Kidney cancer is one of the top 10 most common cancers in men and women. Each year, more than 60,000 Americans are diagnosed with kidney cancer. It’s more common in men, especially those in their 50s to 70s who are or were smokers.
There are 4 different types of kidney cancer:
- Renal cell carcinoma (RCC): This is the most common form of adult kidney cancer (about 85% of cases). RCC usually starts as a single tumor in one kidney, but it can affect both your kidneys and spread (metastasize) to other organs. It begins in the cells that line the small tubes that are part of the nephrons within your kidneys.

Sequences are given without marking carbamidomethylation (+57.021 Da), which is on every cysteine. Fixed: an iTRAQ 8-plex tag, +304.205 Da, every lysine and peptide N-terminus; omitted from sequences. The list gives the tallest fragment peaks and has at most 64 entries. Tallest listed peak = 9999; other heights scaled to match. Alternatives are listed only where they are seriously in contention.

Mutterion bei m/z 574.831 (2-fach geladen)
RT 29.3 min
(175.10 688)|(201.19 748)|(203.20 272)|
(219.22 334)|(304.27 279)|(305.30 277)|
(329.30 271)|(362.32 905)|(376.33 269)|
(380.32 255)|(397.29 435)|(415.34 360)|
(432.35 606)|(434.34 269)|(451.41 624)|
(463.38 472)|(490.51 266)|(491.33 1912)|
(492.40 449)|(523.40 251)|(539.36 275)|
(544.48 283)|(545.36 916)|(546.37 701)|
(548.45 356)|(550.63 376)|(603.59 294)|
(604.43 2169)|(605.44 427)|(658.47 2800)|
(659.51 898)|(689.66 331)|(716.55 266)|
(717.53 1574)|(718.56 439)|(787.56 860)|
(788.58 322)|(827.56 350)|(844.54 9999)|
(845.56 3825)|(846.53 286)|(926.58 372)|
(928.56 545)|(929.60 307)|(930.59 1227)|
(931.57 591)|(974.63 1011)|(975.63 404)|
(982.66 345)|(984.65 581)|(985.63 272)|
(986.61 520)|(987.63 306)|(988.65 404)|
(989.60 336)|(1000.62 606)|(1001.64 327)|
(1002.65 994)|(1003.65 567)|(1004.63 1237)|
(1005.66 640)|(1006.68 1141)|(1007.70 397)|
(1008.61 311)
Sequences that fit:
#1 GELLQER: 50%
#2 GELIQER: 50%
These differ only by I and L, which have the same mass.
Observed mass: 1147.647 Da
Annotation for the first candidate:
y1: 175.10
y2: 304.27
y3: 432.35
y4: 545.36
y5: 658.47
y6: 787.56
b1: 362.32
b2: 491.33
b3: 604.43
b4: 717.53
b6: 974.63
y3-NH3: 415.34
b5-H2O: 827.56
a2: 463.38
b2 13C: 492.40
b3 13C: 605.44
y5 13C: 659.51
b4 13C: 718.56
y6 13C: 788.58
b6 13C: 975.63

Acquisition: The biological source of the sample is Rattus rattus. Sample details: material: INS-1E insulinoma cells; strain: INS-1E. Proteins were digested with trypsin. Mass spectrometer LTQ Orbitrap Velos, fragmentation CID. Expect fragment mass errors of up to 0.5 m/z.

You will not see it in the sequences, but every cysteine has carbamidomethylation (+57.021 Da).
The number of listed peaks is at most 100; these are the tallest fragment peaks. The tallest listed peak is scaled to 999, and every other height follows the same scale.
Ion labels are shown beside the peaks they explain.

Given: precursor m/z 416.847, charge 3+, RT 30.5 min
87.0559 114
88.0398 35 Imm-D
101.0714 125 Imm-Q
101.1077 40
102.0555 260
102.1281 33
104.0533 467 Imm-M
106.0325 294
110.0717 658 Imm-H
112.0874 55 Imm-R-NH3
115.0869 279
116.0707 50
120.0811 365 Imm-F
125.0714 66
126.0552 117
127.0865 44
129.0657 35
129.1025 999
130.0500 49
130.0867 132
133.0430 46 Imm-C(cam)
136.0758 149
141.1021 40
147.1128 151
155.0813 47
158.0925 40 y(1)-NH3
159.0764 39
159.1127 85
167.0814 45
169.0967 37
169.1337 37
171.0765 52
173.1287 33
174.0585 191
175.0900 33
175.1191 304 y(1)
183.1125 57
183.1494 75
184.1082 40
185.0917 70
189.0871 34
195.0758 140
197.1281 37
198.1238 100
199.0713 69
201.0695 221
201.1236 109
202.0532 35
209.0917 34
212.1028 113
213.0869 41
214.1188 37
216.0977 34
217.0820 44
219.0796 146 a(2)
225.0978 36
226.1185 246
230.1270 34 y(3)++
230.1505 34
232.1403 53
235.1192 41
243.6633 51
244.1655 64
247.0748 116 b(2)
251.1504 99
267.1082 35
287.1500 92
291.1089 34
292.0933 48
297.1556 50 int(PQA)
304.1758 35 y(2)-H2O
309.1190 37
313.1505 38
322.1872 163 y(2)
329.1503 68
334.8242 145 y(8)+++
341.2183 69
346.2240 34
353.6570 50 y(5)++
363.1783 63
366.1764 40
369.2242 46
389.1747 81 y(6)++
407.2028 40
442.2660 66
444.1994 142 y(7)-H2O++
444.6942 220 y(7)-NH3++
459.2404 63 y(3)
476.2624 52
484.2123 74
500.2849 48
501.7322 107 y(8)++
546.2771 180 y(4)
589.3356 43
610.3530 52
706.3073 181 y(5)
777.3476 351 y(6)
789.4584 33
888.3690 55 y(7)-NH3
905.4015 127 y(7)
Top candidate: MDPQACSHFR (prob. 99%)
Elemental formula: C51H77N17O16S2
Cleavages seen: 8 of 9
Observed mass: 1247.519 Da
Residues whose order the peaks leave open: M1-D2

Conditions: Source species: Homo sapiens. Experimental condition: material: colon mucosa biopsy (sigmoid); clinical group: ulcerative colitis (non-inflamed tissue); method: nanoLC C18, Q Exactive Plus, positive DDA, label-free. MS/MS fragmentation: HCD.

- Transitional cell carcinoma: This form of kidney cancer usually begins in the area where a ureter connects to the main part of a kidney (called the renal pelvis). This cancer represents 6 to 7% of all kidney cancers and can also grow in your ureters or bladder.
- Renal sarcoma: The least common form of kidney cancer (1% of cases), renal sarcoma begins in the connective tissues of your kidney. If left untreated, it can spread to nearby organs and bones.
- Wilms’ tumor: The most common type of kidney cancer in children, it accounts for approximately 5% of total patients with kidney cancer.